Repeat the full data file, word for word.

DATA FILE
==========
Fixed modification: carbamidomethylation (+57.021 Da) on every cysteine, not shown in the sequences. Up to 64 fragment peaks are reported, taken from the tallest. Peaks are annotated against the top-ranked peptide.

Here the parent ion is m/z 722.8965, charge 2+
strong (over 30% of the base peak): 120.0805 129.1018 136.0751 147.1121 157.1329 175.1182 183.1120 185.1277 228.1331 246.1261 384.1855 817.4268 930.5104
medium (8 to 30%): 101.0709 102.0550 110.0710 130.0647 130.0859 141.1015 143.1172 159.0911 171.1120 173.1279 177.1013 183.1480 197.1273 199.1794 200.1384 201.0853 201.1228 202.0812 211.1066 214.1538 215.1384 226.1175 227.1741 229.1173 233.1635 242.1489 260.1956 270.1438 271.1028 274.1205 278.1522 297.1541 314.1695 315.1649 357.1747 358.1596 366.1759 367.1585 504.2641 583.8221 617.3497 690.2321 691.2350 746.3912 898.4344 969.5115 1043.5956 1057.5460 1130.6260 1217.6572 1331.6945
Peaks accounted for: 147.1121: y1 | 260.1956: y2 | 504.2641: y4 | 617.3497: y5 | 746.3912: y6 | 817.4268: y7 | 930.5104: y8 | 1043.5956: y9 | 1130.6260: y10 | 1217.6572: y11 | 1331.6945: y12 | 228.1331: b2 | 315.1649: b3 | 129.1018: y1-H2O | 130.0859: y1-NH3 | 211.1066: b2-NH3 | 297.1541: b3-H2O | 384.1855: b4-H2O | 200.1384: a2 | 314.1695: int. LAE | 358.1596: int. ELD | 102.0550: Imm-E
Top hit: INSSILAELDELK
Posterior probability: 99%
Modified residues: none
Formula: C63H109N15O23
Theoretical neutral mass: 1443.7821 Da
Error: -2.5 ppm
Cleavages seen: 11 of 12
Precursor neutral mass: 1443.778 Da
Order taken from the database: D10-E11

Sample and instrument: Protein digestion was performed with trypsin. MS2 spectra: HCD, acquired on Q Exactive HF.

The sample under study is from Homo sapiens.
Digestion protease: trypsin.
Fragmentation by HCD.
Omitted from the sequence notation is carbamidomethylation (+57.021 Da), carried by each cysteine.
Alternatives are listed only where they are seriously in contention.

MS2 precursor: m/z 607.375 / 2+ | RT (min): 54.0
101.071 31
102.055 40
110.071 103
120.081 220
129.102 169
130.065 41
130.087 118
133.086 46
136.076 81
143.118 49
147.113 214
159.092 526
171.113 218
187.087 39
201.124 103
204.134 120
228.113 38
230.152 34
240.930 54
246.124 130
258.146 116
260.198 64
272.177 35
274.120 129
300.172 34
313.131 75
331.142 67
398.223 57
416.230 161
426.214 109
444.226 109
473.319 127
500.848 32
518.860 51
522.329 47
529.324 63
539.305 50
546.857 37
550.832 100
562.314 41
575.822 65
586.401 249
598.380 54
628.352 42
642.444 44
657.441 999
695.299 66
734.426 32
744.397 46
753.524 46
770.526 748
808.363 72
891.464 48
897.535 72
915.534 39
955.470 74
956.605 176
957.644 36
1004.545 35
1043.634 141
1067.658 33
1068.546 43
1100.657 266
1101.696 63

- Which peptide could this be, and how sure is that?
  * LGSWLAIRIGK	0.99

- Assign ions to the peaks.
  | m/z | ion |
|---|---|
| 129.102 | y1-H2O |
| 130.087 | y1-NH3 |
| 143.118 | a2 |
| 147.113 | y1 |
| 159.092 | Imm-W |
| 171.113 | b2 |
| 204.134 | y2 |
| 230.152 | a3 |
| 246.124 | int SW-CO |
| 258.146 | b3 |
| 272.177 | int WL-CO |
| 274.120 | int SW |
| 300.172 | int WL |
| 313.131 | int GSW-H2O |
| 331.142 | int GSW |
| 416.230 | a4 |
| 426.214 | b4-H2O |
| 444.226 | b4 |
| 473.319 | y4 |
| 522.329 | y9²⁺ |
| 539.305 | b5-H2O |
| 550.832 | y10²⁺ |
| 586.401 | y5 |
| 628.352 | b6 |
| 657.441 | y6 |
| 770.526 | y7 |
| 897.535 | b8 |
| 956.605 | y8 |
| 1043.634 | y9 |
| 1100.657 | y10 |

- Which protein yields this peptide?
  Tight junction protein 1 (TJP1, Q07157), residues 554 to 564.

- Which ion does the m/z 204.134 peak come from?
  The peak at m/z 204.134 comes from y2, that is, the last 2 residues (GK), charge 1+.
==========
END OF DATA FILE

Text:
Fixed modification: carbamidomethylation (+57.021 Da) on every cysteine, not shown in the sequences. Up to 64 fragment peaks are reported, taken from the tallest. Peaks are annotated against the top-ranked peptide.

Here the parent ion is m/z 722.8965, charge 2+
strong (over 30% of the base peak): 120.0805 129.1018 136.0751 147.1121 157.1329 175.1182 183.1120 185.1277 228.1331 246.1261 384.1855 817.4268 930.5104
medium (8 to 30%): 101.0709 102.0550 110.0710 130.0647 130.0859 141.1015 143.1172 159.0911 171.1120 173.1279 177.1013 183.1480 197.1273 199.1794 200.1384 201.0853 201.1228 202.0812 211.1066 214.1538 215.1384 226.1175 227.1741 229.1173 233.1635 242.1489 260.1956 270.1438 271.1028 274.1205 278.1522 297.1541 314.1695 315.1649 357.1747 358.1596 366.1759 367.1585 504.2641 583.8221 617.3497 690.2321 691.2350 746.3912 898.4344 969.5115 1043.5956 1057.5460 1130.6260 1217.6572 1331.6945
Peaks accounted for: 147.1121: y1 | 260.1956: y2 | 504.2641: y4 | 617.3497: y5 | 746.3912: y6 | 817.4268: y7 | 930.5104: y8 | 1043.5956: y9 | 1130.6260: y10 | 1217.6572: y11 | 1331.6945: y12 | 228.1331: b2 | 315.1649: b3 | 129.1018: y1-H2O | 130.0859: y1-NH3 | 211.1066: b2-NH3 | 297.1541: b3-H2O | 384.1855: b4-H2O | 200.1384: a2 | 314.1695: int. LAE | 358.1596: int. ELD | 102.0550: Imm-E
Top hit: INSSILAELDELK
Posterior probability: 99%
Modified residues: none
Formula: C63H109N15O23
Theoretical neutral mass: 1443.7821 Da
Error: -2.5 ppm
Cleavages seen: 11 of 12
Precursor neutral mass: 1443.778 Da
Order taken from the database: D10-E11

Sample and instrument: Protein digestion was performed with trypsin. MS2 spectra: HCD, acquired on Q Exactive HF.

The sample under study is from Homo sapiens.
Digestion protease: trypsin.
Fragmentation by HCD.
Omitted from the sequence notation is carbamidomethylation (+57.021 Da), carried by each cysteine.
Alternatives are listed only where they are seriously in contention.

MS2 precursor: m/z 607.375 / 2+ | RT (min): 54.0
101.071 31
102.055 40
110.071 103
120.081 220
129.102 169
130.065 41
130.087 118
133.086 46
136.076 81
143.118 49
147.113 214
159.092 526
171.113 218
187.087 39
201.124 103
204.134 120
228.113 38
230.152 34
240.930 54
246.124 130
258.146 116
260.198 64
272.177 35
274.120 129
300.172 34
313.131 75
331.142 67
398.223 57
416.230 161
426.214 109
444.226 109
473.319 127
500.848 32
518.860 51
522.329 47
529.324 63
539.305 50
546.857 37
550.832 100
562.314 41
575.822 65
586.401 249
598.380 54
628.352 42
642.444 44
657.441 999
695.299 66
734.426 32
744.397 46
753.524 46
770.526 748
808.363 72
891.464 48
897.535 72
915.534 39
955.470 74
956.605 176
957.644 36
1004.545 35
1043.634 141
1067.658 33
1068.546 43
1100.657 266
1101.696 63

- Which peptide could this be, and how sure is that?
  * LGSWLAIRIGK	0.99

- Assign ions to the peaks.
  | m/z | ion |
|---|---|
| 129.102 | y1-H2O |
| 130.087 | y1-NH3 |
| 143.118 | a2 |
| 147.113 | y1 |
| 159.092 | Imm-W |
| 171.113 | b2 |
| 204.134 | y2 |
| 230.152 | a3 |
| 246.124 | int SW-CO |
| 258.146 | b3 |
| 272.177 | int WL-CO |
| 274.120 | int SW |
| 300.172 | int WL |
| 313.131 | int GSW-H2O |
| 331.142 | int GSW |
| 416.230 | a4 |
| 426.214 | b4-H2O |
| 444.226 | b4 |
| 473.319 | y4 |
| 522.329 | y9²⁺ |
| 539.305 | b5-H2O |
| 550.832 | y10²⁺ |
| 586.401 | y5 |
| 628.352 | b6 |
| 657.441 | y6 |
| 770.526 | y7 |
| 897.535 | b8 |
| 956.605 | y8 |
| 1043.634 | y9 |
| 1100.657 | y10 |

- Which protein yields this peptide?
  Tight junction protein 1 (TJP1, Q07157), residues 554 to 564.

- Which ion does the m/z 204.134 peak come from?
  The peak at m/z 204.134 comes from y2, that is, the last 2 residues (GK), charge 1+.